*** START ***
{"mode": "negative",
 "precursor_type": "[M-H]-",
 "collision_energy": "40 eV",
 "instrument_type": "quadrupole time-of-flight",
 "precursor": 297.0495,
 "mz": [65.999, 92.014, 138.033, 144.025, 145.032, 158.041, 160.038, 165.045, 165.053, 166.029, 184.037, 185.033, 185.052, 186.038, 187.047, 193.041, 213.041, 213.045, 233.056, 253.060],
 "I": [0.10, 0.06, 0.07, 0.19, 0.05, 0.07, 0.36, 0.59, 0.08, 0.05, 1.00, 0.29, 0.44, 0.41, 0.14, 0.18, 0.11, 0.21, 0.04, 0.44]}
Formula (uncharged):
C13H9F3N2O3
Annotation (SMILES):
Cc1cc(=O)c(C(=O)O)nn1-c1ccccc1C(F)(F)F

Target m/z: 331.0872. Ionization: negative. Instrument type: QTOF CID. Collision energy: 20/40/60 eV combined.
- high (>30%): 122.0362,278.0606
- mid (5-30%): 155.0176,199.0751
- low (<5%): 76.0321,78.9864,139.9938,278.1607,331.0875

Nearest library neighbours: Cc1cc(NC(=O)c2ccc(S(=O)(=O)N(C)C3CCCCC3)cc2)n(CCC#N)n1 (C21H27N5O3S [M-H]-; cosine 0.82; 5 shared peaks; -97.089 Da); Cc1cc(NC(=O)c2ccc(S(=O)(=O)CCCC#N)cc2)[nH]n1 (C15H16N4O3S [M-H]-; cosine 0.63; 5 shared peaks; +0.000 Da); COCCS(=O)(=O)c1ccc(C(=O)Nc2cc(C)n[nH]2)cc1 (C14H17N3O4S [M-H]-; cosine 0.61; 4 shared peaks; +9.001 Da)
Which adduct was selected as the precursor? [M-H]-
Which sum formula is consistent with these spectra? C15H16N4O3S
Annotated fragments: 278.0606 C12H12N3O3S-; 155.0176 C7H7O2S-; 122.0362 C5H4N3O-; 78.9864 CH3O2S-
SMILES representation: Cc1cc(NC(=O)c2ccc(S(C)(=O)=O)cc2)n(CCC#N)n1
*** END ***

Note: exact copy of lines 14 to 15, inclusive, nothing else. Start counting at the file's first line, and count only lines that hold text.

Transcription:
- mid (5-30%): 155.0176,199.0751
- low (<5%): 76.0321,78.9864,139.9938,278.1607,331.0875